It’s “show and tell” day at The Specialty Sage. I’ve been getting similar feedback over the last week at firstname.lastname@example.org. I wasn’t planning on blogging about the perception of specialty pharmacy but based on recent articles and some good feedback from all of you, it seems appropriate.
From: Dr. Hospital Executive in Chicago (took her name off as a courtesy)
Subject: Debate resolution needed
Dear Mr. Sage, (quick pause here, I’m Matt Conway, short profile in the About section, and I thought The Specialty Sage was a catchy blog title. Call me whatever you want but I didn’t think someone would call me Mr. Sage. I sort of like it though 🙂
I like where you are going with your recent blog posts. (X Hospital System) has been struggling with Specialty as we started down this road years ago. There are too many hurdles in specialty pharmacy to list here from a structural standpoint. We have seen the payor complexity and payor lockout which has led us to great internal debate.
Post-discharge care, this is the care that is really provided through the specialty pharmacy, is potent and our providers love it. There isn’t one, not one, in-clinic specialty doc that asks how much money the pharmacy returns to the hospital. ALL OF THEM ASK FOR MORE PEOPLE ON THE CARE TEAM. Pardon the caps but it is a point worth reinforcing.
The debate is about what IS the specialty pharmacy business. Is it more of a care model or more of a revenue-centered business? It is important for (us) to take a critical look at where our resources are being consumed. Specialty pharmacy is tricky because it requires a large amount of human capital and the benefit isn’t as clearly measured in patient outcomes, as it is in dollars. As a not-for-profit hospital, we don’t really say that we are in the business of care as much as we say we are in the caring business. It is clear that not everybody we deal with believes the same as evidenced by our payor relationships.
Can you help us resolve our debate?
Firstly, thanks for the email and the debate means that good things are happening at your health system. It is a bifurcated conversation depending on where you sit in the hospital. If you are in the C-suite, then the benefit of the in-house specialty pharmacy is abundantly clear – it’s in the additional dollars that help plug holes for the hospital. If you are the specialty chief, then you think specialty pharmacy is a care model and you know it helps your patients become more adherent which leads to better health outcomes.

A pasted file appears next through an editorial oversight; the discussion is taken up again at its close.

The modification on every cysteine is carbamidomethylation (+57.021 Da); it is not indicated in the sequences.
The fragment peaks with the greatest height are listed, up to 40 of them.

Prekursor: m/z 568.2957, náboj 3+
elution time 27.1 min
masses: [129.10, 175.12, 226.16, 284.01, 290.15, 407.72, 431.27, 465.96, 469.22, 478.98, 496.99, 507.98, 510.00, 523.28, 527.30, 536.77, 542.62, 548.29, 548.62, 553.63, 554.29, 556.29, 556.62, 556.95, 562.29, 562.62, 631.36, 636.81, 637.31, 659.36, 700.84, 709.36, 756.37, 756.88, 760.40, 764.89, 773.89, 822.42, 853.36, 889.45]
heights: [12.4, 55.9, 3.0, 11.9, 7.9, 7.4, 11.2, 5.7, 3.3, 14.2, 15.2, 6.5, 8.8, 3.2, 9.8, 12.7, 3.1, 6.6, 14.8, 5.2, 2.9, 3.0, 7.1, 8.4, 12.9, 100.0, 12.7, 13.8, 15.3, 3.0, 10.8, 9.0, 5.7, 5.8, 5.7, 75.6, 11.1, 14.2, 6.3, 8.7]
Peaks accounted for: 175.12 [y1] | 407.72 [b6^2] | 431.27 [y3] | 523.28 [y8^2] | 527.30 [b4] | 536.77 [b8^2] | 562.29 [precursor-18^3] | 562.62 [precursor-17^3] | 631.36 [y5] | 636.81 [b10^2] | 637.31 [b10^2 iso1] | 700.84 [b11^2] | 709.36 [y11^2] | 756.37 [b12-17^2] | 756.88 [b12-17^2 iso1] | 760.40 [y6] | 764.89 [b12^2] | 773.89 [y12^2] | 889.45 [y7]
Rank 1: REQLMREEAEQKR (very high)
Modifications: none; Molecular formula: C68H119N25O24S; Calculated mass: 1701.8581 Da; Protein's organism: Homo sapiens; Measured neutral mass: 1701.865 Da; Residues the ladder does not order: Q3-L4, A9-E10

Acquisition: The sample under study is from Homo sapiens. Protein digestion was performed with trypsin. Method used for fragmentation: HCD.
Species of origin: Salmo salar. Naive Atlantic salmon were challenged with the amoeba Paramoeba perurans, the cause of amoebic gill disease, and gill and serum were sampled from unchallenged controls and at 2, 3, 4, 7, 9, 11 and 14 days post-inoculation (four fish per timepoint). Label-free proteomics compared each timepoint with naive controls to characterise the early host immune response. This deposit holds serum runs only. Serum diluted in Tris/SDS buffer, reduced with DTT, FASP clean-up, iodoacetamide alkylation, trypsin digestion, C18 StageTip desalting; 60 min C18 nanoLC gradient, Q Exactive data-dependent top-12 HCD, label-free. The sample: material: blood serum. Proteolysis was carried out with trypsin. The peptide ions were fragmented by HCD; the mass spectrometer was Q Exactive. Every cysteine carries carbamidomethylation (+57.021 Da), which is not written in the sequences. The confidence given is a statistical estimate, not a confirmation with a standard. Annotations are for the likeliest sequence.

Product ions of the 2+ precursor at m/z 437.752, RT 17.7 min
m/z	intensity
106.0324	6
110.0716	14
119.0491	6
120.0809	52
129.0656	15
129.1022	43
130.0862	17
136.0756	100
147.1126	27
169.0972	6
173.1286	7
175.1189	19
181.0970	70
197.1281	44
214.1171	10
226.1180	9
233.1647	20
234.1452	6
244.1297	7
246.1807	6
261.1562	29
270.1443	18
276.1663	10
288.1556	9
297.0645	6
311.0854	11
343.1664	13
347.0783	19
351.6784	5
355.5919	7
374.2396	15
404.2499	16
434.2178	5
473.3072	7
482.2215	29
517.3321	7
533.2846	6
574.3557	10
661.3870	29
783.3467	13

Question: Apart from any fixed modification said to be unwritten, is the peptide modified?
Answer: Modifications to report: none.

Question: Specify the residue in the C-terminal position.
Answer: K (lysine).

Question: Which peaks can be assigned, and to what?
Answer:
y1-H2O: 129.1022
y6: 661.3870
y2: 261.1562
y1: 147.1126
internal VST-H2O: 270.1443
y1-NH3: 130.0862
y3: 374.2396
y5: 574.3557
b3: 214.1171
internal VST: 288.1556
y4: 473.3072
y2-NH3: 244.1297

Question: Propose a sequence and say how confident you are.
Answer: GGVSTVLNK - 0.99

An additional fact here should be noted for total clarity, “ExpressScripts, CVS Caremark, and OptumRx control a combined 75 to 80 percent of the specialty market” and “ExpressScripts’ adjusted profit per prescription has increased by 500 percent since 2003.” per a great article in The Week by Ryan Copper titled “The secret monopoly behind America’s outrageous drug prices”. The Secret Monopoly Behind Americas Drug Prices
My sarcastic side would like to jump in here and say that it is definitely a business if each of the aforementioned businesses are in the Top 22 of the Fortune 500, duh! Wait, hold on though! I agree with the emailer, not-for profits are in the “caring business.” It does seem like tighter data integration and analytics would help give this particular healthcare system better metrics that support the argument that care is what specialty is all about. I would go on to also note that being able to profile, assess, run prior authorizations, test claims, get financial assistance and properly classify patient encounters is the well spring to tie specialty pharmacy care to the business. It will tie bottom line dollars to drug adherence, reduction of financial toxicity and reducing patient readmission and costs to the hospital.
Hospitals that take on specialty pharmacy in house, not creating a network of contract pharmacies or consider in-house infusion on the hospital benefit as “doing specialty pharmacy,” but the outpatient pharmacy benefit, oral and self-injectable drug segment of specialty pharmacy are taking on behemoths. Regardless of where you classify the business in the context of the hospital; you have now picked a fight with a Fortune 22 company on their turf. Hospital systems have to be ready to compete or you could have greater patient leakage, a lower standard of care and lose money. Specialty pharmacy is about care.
Are not-for-profit hospital systems going to be able to hire the call support staff, create the data-analytics, keep on top of changing co-pays, changing drug information, changing drug interaction, changing payor certifications and audits, changing 340B rules, changing revenue cycle management, changing intricacies of patient intervention and 100 other things and still keep their core focus of giving superior care to a needed patient population?
This was a great topic and I want to keep the debate going in future posts. Please send your ideas on how the business of specialty pharmacy in-house at not-for-profits should be classified and what the greatest benefit you see as a hospital system. Send to email@example.com.